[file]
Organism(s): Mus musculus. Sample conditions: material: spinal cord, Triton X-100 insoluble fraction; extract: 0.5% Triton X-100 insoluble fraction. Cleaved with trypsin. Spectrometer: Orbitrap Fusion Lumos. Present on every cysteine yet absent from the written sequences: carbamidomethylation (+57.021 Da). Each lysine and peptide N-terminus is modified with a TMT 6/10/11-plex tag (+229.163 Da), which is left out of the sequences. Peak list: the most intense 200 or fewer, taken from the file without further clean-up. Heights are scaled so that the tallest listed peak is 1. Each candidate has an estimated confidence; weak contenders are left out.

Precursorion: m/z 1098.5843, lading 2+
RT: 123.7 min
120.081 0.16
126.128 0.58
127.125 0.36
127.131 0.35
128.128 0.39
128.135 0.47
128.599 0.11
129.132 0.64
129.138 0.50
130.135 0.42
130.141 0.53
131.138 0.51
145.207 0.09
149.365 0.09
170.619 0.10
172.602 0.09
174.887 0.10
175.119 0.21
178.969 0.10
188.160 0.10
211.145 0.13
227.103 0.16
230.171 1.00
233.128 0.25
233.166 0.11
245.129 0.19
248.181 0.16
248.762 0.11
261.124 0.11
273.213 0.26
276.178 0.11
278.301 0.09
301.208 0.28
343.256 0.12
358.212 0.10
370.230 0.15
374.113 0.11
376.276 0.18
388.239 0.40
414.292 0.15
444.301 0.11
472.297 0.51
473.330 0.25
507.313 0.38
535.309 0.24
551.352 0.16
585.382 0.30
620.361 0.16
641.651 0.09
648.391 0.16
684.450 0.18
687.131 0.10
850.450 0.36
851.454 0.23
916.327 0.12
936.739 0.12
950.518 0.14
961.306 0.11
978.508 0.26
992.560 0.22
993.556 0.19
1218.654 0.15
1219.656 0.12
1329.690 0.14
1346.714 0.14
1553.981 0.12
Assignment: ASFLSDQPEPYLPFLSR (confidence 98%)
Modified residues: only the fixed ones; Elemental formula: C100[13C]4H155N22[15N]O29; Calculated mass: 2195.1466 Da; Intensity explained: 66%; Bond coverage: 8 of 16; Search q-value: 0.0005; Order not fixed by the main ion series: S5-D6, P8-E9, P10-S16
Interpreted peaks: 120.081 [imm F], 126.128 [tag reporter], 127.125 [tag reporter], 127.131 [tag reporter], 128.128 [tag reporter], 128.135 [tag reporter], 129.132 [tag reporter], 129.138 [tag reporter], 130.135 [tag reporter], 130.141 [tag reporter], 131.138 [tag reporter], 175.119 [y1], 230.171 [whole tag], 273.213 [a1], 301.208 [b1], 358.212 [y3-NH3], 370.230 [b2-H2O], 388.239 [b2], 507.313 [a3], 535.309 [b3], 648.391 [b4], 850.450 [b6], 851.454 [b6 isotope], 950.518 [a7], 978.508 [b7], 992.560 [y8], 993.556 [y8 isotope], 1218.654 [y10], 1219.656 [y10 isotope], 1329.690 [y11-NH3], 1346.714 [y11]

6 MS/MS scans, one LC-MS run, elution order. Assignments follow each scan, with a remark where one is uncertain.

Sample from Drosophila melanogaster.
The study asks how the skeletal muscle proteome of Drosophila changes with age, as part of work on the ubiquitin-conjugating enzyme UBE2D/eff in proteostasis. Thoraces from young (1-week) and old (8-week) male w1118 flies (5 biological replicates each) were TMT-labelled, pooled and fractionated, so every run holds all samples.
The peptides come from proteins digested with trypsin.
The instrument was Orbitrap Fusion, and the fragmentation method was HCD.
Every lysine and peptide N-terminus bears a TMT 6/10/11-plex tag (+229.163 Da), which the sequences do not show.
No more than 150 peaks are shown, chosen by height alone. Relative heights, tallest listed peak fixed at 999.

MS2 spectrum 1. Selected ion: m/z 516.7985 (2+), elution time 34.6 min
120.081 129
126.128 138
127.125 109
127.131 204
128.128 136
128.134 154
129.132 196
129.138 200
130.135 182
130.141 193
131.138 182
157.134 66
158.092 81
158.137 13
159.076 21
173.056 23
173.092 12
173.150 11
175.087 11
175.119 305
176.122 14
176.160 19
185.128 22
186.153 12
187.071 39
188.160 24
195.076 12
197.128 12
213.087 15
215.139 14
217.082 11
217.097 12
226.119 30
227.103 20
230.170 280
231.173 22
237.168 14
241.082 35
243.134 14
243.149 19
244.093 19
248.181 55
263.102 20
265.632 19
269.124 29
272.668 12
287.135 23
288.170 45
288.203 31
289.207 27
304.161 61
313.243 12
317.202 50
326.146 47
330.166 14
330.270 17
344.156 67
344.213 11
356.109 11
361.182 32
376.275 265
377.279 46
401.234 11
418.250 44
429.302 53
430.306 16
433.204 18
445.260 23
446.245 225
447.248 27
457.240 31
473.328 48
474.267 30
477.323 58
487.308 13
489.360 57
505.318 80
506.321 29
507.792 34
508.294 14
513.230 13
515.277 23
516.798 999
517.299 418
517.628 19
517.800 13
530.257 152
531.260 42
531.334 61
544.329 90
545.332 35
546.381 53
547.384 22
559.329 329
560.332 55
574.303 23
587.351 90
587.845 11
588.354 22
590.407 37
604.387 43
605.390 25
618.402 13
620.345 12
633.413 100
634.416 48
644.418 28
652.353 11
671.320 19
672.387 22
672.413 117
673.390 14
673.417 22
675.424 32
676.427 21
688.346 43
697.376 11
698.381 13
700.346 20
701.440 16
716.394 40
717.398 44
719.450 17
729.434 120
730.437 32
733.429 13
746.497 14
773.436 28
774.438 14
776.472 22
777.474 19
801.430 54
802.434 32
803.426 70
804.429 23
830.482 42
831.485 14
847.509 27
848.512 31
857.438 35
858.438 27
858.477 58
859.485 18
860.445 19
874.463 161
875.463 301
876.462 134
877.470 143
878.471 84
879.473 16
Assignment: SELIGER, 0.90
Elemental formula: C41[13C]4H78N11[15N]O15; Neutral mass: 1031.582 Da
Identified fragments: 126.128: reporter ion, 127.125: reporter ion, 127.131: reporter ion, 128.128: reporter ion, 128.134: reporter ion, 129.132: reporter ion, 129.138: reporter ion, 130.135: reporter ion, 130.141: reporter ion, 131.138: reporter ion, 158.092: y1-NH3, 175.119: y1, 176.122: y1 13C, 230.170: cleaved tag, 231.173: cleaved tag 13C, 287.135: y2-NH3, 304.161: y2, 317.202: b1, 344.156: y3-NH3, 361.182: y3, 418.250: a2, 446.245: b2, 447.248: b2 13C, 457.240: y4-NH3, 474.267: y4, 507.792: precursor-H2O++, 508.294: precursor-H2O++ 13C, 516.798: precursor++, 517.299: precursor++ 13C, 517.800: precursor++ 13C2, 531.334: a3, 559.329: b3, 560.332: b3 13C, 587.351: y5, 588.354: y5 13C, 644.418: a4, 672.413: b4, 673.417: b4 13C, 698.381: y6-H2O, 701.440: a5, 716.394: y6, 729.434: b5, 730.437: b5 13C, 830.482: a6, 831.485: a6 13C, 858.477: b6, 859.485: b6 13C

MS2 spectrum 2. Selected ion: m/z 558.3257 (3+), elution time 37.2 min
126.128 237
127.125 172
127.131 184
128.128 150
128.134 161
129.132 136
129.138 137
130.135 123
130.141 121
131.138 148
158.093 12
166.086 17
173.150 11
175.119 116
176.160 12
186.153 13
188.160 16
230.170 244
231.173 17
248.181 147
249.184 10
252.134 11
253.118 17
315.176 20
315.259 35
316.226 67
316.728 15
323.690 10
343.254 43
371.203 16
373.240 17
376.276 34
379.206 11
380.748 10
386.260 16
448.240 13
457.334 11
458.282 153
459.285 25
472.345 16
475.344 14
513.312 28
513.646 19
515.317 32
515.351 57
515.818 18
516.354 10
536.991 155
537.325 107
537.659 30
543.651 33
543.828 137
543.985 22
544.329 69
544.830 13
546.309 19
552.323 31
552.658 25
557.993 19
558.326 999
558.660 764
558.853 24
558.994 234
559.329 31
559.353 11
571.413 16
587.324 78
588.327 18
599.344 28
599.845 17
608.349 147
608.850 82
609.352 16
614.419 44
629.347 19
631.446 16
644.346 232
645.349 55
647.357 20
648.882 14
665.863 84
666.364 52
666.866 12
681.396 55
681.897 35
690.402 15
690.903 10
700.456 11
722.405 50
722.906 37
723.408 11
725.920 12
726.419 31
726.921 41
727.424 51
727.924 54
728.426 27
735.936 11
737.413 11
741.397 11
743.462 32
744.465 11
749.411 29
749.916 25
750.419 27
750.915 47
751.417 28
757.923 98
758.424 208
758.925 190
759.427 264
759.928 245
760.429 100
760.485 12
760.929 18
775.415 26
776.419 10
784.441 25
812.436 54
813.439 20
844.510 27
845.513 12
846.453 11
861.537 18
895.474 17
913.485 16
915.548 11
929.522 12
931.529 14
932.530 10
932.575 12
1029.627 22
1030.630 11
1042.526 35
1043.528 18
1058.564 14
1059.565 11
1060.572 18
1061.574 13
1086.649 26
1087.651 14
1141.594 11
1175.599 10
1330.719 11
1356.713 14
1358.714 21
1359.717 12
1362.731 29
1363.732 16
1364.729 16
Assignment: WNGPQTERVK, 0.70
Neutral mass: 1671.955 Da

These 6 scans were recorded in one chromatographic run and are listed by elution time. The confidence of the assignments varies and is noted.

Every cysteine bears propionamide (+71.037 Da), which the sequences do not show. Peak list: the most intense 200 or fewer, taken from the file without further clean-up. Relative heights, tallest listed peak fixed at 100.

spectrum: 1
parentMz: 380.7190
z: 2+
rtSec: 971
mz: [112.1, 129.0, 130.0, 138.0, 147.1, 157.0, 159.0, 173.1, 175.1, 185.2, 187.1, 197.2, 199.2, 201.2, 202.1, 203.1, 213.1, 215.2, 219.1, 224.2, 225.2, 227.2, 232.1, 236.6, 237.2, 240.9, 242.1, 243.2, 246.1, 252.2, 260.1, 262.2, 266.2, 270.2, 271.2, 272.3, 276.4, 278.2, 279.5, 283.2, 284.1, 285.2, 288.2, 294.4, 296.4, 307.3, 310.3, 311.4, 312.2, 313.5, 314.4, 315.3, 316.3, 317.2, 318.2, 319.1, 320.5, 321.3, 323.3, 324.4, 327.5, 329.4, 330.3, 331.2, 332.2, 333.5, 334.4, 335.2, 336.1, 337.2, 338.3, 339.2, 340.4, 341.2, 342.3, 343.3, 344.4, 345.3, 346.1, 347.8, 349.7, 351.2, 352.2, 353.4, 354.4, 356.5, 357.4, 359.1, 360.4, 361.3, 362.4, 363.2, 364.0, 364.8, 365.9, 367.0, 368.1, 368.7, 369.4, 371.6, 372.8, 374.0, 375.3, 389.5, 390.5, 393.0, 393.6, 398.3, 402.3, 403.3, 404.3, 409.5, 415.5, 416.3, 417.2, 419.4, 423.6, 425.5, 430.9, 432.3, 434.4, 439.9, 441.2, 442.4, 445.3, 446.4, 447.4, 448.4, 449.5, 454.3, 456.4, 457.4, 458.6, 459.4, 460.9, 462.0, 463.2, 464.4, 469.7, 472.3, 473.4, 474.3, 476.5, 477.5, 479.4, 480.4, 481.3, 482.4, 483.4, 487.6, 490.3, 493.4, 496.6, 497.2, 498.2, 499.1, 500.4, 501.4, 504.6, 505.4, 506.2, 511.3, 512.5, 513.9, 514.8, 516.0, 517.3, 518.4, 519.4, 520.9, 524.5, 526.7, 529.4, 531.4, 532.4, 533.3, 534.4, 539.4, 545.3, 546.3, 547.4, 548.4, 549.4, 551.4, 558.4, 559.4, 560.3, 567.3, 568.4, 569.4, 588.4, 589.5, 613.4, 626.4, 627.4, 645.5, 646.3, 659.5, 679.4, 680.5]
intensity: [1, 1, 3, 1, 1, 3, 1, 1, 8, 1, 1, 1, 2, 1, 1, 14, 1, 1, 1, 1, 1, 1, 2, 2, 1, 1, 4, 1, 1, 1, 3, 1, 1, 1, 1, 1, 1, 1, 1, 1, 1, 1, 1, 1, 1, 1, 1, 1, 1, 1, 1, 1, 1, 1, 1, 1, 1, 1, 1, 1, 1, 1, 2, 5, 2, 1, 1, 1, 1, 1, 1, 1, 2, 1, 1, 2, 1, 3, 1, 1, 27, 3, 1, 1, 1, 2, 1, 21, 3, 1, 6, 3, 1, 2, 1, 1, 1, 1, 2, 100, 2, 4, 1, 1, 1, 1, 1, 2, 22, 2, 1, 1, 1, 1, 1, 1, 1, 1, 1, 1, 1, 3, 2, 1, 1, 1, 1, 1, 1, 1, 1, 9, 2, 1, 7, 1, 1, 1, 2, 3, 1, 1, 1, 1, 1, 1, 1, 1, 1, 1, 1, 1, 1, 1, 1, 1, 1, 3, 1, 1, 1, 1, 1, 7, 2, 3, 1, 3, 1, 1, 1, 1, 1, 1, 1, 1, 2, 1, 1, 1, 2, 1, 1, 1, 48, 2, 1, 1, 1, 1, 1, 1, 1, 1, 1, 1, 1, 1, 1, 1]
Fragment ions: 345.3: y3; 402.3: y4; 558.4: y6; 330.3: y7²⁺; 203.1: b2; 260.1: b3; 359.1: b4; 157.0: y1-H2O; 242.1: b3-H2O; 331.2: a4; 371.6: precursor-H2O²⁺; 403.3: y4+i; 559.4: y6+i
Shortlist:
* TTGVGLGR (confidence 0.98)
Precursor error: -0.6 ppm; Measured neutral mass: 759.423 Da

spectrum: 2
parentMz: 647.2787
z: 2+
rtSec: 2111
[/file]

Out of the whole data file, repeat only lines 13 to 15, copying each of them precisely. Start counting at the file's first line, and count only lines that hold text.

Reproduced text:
130.135 0.42
130.141 0.53
131.138 0.51